*Here I'm paraphrasing comments made by the president of AB-Inbev UK last year - a guy I actually used to work with.  I'd been meaning to invite him out to responsibly consume some FMCG units with me in a business-to-consumer interface location till I read this.

Wednesday, 22 July 2009

Ooh look, I'm going to be on the telly

More4 news tonight are doing a feature on the number of pubs closing, and have asked me to contribute a broader social historical perspective.

I didn't know More4 did news but now I do, I can heartily recommend that you tune in.

Sun, Rain and Jeremy Hardy

Played my biggest gig to date on Friday - reading and talking about Hops and Glory on the literary stage at the wonderful Latitude Festival.  

After David Peace pulled out I was moved up the bill, and given a slot between comedian Jeremy Hardy and thriller writer Mark Billingham.  I was due to talk for fifteen minutes, finishing just before the Pet Shop Boys took the main stage.

But it didn't quite work out like that.  

Jeremy Hardy is a very funny comedian, a perennial favourite at festivals and on Radio 4.  The tent was packed as I stood in the wings and waited for him to finish.  And waited.  And waited.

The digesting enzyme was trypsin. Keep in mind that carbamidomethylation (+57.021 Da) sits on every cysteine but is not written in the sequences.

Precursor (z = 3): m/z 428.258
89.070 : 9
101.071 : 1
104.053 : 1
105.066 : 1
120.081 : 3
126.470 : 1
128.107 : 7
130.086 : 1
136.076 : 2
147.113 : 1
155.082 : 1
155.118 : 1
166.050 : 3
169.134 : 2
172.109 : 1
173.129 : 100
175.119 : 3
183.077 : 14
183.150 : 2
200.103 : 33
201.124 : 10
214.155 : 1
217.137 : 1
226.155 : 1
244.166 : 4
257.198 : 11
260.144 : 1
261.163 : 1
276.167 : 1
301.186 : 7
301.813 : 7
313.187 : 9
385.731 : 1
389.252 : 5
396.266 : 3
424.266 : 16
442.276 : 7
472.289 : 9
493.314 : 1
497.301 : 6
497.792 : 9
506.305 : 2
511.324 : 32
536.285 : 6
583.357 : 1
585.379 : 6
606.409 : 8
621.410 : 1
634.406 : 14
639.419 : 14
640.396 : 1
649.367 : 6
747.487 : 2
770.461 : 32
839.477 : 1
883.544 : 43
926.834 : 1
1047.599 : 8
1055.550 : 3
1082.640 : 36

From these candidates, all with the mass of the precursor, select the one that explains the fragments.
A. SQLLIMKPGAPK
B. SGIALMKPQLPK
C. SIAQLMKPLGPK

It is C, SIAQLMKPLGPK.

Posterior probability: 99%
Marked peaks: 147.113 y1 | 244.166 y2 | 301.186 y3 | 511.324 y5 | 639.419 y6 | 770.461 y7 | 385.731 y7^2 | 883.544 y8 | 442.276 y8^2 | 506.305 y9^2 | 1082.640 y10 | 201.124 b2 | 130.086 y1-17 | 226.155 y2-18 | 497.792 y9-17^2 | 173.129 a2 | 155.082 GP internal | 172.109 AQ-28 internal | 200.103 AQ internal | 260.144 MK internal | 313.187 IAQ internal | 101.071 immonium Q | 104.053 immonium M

Ten minutes after I was due to go on, and with the compere making big eyes at him from the side of the stage, Hardy wound up - but before finishing, he invited a very cute nine year old girl on stage who promptly began to turn cartwheels around the small space.  The tent went wild.  And then, another even cuter little girl appeared with a birthday cake and presented it to him.  The whole tent sang happy birthday, and finally Hardy left the stage.  How on earth could I follow that?

As he disappeared, so did most of the audience.  The synth strains of 'Opportunity' wafted across the valley from the main stage.  "Do stay around!" pleaded the compere, "We've got lots more great comedy coming up with... Pete Brown!"  

Comedy?

Oh, this was just great.

Fortunately I do now have an 'act' where I talk about the book, and it does have a few jokes in it.  I took the stage and outside the spotlight I could see nothing.  I had no idea if anyone was left in the tent apart from BLTP and Mrs PBBB.  With images of birthday cakes and cartwheeling nine year-olds fresh in my mind, I said, "Um... I think I'm about to bring the tone down a little", and started talking about Brazilian prostitutes.